Others can experience more elevated negative responses to stress. Depression can cause people to withdraw socially or feel too zapped of energy to exercise, which can then lead to weight gain and feeling even more depressed. Some turn to drugs and alcohol to try and numb out or avoid thinking about the stresses in their lives. All of these responses lead to a number of potentially life-threatening diseases and disorders like addiction, diabetes, obesity, cirrhosis, and cancer. Learning how to manage stress as soon as or even before it starts is the best way to maintain optimal health and overall well-being.

Effective Ways to Manage Stress

While lounging on the couch watching TV or playing Candy Crush or Words with Friends on your smart device may be considered relaxing, these activities will only serve to contribute to chronic stress, not combat it.

A great way to manage stress is to ensure you’re getting an adequate night’s sleep and eating a diet full of healthy fats, leafy green vegetables, and plenty of vitamin C. If you absolutely need to satisfy your sugar craving, opt for a piece of dark chocolate – the darker, the better, as it will contain the least amount of sugar but still help maintain your body’s appropriate blood sugar levels. Also, take a moment out of your day to sip a soothing cup of tea. While herbal teas like peppermint, chamomile, or lavender can help calm the body down, the simple act of drinking something warm can have the same effect. Go for herbal teas and try to limit or avoid caffeinated beverages of any kind, as caffeine can only exacerbate stressors already firing in the body.

Maintaining an active lifestyle, alongside maintaining a healthy diet, is perhaps the best way to ward off stress. Exercise not only helps prevent disease and increases physical well-being, but in terms of stress management, it increases cognitive function, alertness, and concentration, while reducing feelings of lethargy and fatigue. Your energy levels will increase, your sleep will improve, and as a result, your ability to manage stress when it comes your way will improve, too.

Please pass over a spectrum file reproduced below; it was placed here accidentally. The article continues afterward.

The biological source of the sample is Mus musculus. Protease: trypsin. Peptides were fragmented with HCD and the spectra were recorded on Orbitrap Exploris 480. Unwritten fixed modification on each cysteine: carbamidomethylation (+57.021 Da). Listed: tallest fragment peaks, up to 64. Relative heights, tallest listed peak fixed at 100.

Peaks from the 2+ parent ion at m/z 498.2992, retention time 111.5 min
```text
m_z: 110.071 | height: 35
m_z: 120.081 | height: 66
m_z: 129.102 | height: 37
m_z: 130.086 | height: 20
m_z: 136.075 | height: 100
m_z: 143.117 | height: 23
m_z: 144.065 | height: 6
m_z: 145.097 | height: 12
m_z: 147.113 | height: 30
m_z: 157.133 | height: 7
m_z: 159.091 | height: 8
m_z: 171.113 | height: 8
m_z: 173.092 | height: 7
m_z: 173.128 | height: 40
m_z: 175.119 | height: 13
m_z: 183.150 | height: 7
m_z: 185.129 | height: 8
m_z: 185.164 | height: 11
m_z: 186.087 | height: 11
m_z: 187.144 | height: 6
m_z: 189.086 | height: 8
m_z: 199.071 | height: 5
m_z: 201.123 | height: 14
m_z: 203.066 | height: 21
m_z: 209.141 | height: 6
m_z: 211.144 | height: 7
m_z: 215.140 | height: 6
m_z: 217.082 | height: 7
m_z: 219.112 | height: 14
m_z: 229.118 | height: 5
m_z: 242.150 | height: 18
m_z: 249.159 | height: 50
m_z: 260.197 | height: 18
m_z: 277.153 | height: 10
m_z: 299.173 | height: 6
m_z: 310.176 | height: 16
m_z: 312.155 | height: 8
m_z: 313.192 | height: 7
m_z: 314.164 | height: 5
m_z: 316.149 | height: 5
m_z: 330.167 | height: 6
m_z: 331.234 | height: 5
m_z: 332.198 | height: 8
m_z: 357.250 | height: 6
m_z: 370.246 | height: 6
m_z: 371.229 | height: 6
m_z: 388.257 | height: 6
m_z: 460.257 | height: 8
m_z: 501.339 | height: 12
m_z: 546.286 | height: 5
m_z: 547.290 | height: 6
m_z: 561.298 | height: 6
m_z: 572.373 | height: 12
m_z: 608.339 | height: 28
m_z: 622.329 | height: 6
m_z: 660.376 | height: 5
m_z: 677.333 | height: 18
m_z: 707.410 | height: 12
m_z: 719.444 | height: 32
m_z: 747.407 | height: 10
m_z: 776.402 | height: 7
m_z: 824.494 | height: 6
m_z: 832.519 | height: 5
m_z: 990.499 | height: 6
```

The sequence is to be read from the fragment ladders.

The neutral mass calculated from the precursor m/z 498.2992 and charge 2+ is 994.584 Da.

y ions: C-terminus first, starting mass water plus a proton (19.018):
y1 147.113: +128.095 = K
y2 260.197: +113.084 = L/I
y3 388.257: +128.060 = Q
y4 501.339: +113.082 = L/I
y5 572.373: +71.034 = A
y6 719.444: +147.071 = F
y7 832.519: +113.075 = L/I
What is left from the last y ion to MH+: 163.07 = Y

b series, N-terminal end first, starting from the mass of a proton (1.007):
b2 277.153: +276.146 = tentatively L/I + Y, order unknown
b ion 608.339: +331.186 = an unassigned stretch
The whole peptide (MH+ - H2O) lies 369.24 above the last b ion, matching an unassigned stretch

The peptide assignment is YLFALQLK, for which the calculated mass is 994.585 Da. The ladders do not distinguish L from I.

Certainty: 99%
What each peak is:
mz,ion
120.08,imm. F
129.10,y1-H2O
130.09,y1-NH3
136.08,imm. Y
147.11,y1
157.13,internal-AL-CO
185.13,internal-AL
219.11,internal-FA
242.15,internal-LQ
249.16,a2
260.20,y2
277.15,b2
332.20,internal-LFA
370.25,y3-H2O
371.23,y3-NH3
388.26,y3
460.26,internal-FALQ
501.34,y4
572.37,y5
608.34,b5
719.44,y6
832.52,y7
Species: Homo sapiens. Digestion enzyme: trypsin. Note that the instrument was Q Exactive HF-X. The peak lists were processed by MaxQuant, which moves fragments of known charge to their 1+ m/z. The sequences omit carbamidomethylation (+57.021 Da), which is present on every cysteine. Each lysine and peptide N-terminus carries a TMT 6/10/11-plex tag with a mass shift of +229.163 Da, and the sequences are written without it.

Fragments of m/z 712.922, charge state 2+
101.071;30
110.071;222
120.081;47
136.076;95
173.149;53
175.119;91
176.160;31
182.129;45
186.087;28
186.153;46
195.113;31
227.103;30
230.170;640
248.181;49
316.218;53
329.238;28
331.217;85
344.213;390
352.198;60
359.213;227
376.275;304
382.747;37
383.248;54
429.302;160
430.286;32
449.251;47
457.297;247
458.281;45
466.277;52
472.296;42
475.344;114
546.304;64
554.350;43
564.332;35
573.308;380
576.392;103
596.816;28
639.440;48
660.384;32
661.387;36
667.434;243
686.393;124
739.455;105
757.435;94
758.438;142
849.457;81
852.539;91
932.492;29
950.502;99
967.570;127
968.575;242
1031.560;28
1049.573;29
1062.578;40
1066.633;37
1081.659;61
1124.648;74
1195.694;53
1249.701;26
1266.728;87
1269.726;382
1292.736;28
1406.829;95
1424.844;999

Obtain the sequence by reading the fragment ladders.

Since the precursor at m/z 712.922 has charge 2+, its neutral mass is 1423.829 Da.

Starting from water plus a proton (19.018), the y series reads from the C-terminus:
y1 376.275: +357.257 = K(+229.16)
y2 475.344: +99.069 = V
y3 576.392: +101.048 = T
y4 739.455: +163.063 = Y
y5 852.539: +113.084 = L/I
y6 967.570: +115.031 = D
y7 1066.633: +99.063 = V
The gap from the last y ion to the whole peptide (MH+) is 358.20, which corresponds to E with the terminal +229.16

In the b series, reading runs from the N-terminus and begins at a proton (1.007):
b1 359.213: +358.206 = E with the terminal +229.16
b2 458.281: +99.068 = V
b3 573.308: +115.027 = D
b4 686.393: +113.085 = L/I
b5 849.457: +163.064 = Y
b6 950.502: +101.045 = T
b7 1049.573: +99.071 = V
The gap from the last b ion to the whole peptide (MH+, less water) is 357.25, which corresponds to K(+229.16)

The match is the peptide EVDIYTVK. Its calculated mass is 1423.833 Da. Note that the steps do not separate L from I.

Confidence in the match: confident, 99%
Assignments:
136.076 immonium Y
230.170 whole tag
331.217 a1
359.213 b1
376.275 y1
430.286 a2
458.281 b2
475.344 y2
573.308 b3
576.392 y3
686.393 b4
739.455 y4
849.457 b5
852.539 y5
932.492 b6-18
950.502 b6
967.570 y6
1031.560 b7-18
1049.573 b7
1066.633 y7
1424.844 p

There are a number of other ways to practice self-care. Treat yourself to a spa day or a massage. Take up a gentle or restorative yoga class or begin a meditation practice at home. Even taking one minute out of your day for a few deep, cleansing breaths can have an incredible influence on decreasing your stress levels. Carve out time to simply sit and listen to music or curl up on the couch and read a few pages of a good book. Spend time with friends and family. Above all, find a way to smile and laugh – it truly is the best medicine.



Posted in Adrenal Fatigue , Functional Medicine , Stress
Kathleen Funk

Kathleen Funk, founder at Acufunkture, is a fourth generation healer and an industry leader in acupuncture for women's health. She received her BA at Baylor University where she studied Philosophy and Medicine and went on to receive her Master of Acupuncture & Oriental Medicine from the American College of Acupuncture & Oriental Medicine.